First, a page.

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Herman Clebanoff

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Albums  Strings Afire
Herman Clebanoff httpsimgdiscogscomvE803EZ7iUND4TUqDagzQrgkR
Died  13 January 2004, Sherman Oaks, Los Angeles, California, United States
Similar  Bill McGuffie, Caesar Giovannini, Richard Hayman, Eddie Layton, Oskar Rieding

Herman clebanoff and his orchestra b same mucho


Herman Clebanoff (May 2, 1917 – January 13, 2004) was an American concert violinist and conductor.

Contents

Herman clebanoff and his orchestra b same mucho


Background

Herman Clebanoff was born on May 2, 1917 in Chicago, Illinois to his Russian immigrant parents. Starting violin lessons at the budding age of five, Clebanoff was seen as a child prodigy. Two years after receiving musical lessons, he had his first recital. Clebanoff's musical talents expanded throughout high school, when he acted as first chair violinist in a plethora of string quartets. Clebanoff was also an accomplished concertmaster. By the young age of 20, Clebanoff had already achieved the status of Concert Master for the Chicago Civic Orchestra's, as well as being the Chicago Symphony's youngest member.

Personal life

Clebanoff met Helen Margolyne while he was part of the Illinois Symphony. She was a soprano with the Chicago Civic Opera. Clebanoff and Margolyne married 1940, just years before the United States would enter the Second World War. He and his family moved to Los Angeles, California in 1959 for him to have an opportunity to work with TV recordings and movies. Clebanoff and Margolyne have two daughters; Barbara Nufield and Carol Zamir; a son, Jerry; six grandchildren, and two great-grandchildren. Clebanoff gave violin lessons to his granddaughter, Jennifer, who attends Boston University for medical school. Because of the distance and business, Jennifer would call Clebanoff and play violin over the phone. He would critique her and offer advice.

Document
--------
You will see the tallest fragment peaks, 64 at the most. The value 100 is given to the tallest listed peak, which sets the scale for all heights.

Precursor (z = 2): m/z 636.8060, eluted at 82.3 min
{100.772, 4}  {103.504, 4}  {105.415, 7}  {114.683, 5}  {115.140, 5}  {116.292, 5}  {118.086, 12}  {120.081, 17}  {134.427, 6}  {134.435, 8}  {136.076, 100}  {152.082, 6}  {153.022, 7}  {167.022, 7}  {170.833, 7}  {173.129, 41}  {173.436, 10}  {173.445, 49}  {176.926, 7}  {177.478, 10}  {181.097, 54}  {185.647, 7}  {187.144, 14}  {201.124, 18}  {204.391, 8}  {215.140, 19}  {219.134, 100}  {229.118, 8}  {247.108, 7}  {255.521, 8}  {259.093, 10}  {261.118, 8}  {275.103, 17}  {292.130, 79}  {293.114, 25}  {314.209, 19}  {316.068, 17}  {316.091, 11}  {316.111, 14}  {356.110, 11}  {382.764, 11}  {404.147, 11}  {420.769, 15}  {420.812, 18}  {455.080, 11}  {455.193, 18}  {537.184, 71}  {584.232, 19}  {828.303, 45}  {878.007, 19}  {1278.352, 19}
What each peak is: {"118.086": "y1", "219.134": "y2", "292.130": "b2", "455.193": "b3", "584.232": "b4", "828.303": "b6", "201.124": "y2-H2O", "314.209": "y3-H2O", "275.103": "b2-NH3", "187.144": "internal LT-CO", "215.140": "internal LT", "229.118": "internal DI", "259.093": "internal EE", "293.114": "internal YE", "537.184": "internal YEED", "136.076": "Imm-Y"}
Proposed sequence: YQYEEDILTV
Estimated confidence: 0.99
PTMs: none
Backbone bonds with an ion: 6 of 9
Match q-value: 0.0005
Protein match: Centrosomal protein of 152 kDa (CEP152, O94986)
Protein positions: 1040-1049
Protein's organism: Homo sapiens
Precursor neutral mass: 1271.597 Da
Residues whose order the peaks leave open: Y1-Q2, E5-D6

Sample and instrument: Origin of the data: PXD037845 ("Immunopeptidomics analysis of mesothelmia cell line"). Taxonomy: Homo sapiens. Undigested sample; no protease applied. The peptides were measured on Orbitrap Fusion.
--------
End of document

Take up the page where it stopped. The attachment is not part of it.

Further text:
Music career

Herman Clebanoff has been described as a passionate musician. His son, Jerry, stated, "He was a driven person. He didn't play to making a living. He played because he was passionate about it" (Chicago Times). In 1939, Clebanoff joined the Illinois Works Progress Administration, or WPA, Symphony. Clebanoff took this opportunity to play to a wide and varied group of audiences. Although he took a leave of absence in 1943 to work for the New Orleans Orchestra, Clebanoff returned to Chicago in 1945, where he produced a string orchestra of his own: The Clebanoff Strings. Many pieces were created in collaboration with this orchestra. Some of these pieces include: Secret Love (featured in "Calaminity Jane"), A Certain Smile, and The High and The Mighty. Clebanooff's music inspired a global following. Clebanoff also worked with other and musicians including fellow Chicagoan Caesar Giovannini. Clebanoff is known for his love of creating and producing new music. By the 1960s, Clebanoff's music had shifted from classical to modern popular music (pop), with limited success.

Clebanoff is known for his interest in creating new pieces. He frequently made time to create this pieces despite the chaos going on around him. "Two weeks after we moved, he recorded a record in Paris. He loved the opportunity to go other places" Jerry Clebanoff said (Chicago Tribune).

Songs

Millionaire's Hoedown
Strings Afire
Very Precious Love

References

Herman Clebanoff Wikipedia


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